9×9: Nine little films about food and farming

Positive stories from the frontline

A Festival of Seeds

A Festival of Seeds ~ UKThe final film in the 9×9 online film festival celebrates all that we have seen so far.A Festival of Seeds covers the Great Seed Festival which took place in October, 2014. The festival was organised to raise awareness of the importance of seed, and to celebrate seed, food and biodiversity. In this film we hear some of most progressive voices in the UK’s movement against corporate food plutocracy.The Source Project tweet

Posted by The Rules on Sunday, 19 July 2015 tweet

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A Festival of Seeds covers the Great Seed Festival which took place in October, 2014. The festival was organised to raise awareness of the importance of seed, and to celebrate seed, food and biodiversity. In this film we hear some of most progressive voices in the UK’s movement against corporate food plutocracy.

See all films.

9×9: Nine Little Films About Food and Farming

These films have been made for one reason: to help people understand the reality of what’s really happening to the world’s food and farming systems, and why.

“The Source Project was set up to work in a more holistic way within the development media, as the likes of the World Bank and Bill and Melinda Gates foundation begin to transform the development sector into a business driven model. By changing the way we live and operate, we are able to use our limited funds to help subsidize films that we feel need to be made. By creating a short film format the media can then be easily watched and shared on various social media platforms. We feel that this way we are able to not only help counter an imbalance of misinformation within development media but also stimulate consciousness on issues that otherwise would pass unnoticed. At the heart of the Source Project is agriculture, a system, not only of food production but also one that maintains our ecosystem, our cultures, our health and the very survival of humanity.”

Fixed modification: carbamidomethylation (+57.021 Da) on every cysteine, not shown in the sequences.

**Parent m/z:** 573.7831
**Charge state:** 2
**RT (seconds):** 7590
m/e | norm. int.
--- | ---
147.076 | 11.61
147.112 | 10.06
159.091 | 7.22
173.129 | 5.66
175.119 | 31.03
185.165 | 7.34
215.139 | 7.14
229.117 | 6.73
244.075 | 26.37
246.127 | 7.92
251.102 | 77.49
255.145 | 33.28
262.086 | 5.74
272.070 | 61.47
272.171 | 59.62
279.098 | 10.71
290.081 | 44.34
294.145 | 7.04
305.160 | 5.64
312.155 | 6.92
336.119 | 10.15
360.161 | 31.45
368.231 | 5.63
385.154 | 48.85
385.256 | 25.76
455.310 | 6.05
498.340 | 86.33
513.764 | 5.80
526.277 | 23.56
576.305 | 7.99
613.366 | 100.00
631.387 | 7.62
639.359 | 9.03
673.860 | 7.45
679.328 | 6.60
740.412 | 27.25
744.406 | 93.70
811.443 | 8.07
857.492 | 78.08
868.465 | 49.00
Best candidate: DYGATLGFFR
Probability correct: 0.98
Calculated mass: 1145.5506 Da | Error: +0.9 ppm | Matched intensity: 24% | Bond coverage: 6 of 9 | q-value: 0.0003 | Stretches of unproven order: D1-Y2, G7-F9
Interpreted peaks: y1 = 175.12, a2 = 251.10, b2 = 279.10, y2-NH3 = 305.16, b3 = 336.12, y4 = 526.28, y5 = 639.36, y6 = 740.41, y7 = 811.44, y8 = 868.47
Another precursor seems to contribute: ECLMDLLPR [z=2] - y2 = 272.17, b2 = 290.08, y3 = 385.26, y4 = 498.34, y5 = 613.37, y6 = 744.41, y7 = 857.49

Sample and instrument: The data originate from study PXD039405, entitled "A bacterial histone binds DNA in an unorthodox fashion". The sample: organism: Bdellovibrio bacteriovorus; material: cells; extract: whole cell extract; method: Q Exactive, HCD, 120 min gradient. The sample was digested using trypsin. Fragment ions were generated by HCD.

For more about The Source Project, visit their website www.thesourceimage.com

The way we grow and distribute food says so much about global affairs, and will help determine the sort of future we can look forward to. Right now, there is a battle going on for who controls this system – the many, or the few. The few come in the guise of large agribusiness corporations and their government backers, whose vision is for a world of industrialised, intensive farming, that relies on the use of GMO seeds, fossil-fuel based pesticides and fertilisers, and centrally controlled global supply-chains. Their claim is that only they can feed the world. The alternative vision, that we at The Rules support, is that the people who are already supplying at least 70% the world’s food – the smallholder farmers – be supported in the way that, right now, only corporations are supported, with investment and subsidies. Smallholders naturally work in harmony with the earth and offer a solution to climate change, rather than trying to dominate nature and thereby drive climate change; they represent a diverse base of power, rather than hierarchies of centralised control; and their ability to feed the world is well-proven.

All Films

Not a Very Green Revolution ~ Punjab, India

Not a Very Green Revolution ~ Punjab, IndiaWe begin the 9×9 online festival with a film about India’s much hyped Green Revolution. Food policy analyst Devinder Sharma explains the event that was ‘the Green Revolution’ and how over the past 50 years, it has changed agriculture more than it has over the past 10 thousand. A system designed and developed, not for long-term food security or sustainability but for the control and manipulation of our global food systems. For the first few decades the world celebrated the Indian government’s new corporate-driven policy as statistics were mutated to convince the world of this modern technology’s success. The reality however is that in recent years, the true cost of this ‘experiment’ has begun to become ever more apparent to the farmers and communities of Punjab, the ‘Bread Basket’ of India. tweet

Posted by The Rules on Sunday, July 12, 2015 tweet